Located in the analysis of spatial power and democratic politics, this paper brings together three guiding questions. First, given the fact that inside the West much theorization of power and social relations has assumed a geohistorical context that is intrinsically Western, to what extent and in what ways does this particularity constrain the conceptual and thematic effectiveness of the perspectives employed and especially in relation to the politics of democratization? Second, as it is most appropriate to argue that power shapes social identities, and that democratic politics cannot dispense with power, a key question becomes how to generate relations of power that are compatible with democratic values and opposed to ethnocentric privilege. Third, how can we open up a discussion of democratic politics so that the geographies of democratization can be explored in a way that might broaden our vision of power and geopolitics? These questions are pursued in the context of the coloniality of power and an exploration of the territoriality of democratization in the Peruvian and Bolivian cases. The overall objective is to go beyond the limits of a Euro - Americanist frame and open up the analysis of the complex and dynamic geographies of democracy.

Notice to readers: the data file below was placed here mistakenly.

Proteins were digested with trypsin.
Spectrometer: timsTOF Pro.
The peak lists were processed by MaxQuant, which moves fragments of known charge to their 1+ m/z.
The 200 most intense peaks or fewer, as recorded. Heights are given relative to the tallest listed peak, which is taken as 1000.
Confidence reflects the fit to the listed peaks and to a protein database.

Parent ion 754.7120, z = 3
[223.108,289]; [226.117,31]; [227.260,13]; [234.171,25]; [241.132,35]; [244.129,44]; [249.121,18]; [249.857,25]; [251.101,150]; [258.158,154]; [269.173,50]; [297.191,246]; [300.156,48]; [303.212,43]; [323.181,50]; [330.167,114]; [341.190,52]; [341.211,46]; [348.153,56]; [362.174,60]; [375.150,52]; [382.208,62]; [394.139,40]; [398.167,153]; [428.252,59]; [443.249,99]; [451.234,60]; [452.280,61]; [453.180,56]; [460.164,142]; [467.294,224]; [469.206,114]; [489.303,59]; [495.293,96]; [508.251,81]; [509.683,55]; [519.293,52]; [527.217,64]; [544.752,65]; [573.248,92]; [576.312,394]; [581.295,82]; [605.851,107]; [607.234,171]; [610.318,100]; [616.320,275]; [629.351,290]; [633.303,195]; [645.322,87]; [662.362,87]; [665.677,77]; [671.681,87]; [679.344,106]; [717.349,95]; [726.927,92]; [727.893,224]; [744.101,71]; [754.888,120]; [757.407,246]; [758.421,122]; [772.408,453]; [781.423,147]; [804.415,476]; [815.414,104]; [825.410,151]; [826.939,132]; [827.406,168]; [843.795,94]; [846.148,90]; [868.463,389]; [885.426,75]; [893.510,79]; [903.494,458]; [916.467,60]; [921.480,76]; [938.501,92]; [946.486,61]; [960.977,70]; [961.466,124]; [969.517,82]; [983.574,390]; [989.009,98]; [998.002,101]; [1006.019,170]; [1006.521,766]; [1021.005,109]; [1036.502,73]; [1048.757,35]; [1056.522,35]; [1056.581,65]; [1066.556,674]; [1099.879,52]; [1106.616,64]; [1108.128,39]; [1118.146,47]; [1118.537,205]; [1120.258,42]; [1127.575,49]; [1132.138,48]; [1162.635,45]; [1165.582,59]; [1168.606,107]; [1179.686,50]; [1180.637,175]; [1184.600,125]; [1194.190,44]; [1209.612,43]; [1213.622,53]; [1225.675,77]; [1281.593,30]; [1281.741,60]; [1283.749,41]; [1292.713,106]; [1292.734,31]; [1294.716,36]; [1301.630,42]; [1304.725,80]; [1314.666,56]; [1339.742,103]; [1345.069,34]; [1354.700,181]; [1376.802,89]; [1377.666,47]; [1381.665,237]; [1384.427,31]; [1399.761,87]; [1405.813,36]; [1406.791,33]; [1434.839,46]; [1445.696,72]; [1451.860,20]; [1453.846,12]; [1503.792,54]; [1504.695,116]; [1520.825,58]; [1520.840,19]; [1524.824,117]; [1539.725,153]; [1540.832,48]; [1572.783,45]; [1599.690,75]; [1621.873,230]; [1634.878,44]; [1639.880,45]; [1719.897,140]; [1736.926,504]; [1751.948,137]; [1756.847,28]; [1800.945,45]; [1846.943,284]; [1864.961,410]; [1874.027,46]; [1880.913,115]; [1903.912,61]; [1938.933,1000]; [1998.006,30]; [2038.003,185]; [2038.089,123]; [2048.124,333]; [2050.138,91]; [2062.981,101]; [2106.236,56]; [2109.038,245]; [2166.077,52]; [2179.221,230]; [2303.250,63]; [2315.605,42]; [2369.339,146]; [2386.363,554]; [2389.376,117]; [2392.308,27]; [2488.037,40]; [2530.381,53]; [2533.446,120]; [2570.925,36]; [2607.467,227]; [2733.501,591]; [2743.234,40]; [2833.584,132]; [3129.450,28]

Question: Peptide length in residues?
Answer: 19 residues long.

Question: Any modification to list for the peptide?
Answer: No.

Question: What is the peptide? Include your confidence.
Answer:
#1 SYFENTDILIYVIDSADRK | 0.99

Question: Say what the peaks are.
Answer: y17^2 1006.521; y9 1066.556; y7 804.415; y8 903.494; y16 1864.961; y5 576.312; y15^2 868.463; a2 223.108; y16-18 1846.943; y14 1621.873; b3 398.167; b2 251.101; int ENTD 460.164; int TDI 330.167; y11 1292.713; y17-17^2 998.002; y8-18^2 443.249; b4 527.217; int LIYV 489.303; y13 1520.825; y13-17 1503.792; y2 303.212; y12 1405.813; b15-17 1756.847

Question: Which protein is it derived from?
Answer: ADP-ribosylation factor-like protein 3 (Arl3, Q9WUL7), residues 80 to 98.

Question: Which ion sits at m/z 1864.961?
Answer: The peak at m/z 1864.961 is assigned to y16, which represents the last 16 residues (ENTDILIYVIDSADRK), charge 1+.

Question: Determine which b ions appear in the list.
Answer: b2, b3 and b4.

Other Domains of Democratic Theory: Space, Power, and the Politics of Democratization’, DavidSlaterEnvironment and Planning D: Society and Space, 20 (2002): 255–276. Published by Pion Ltd, London, (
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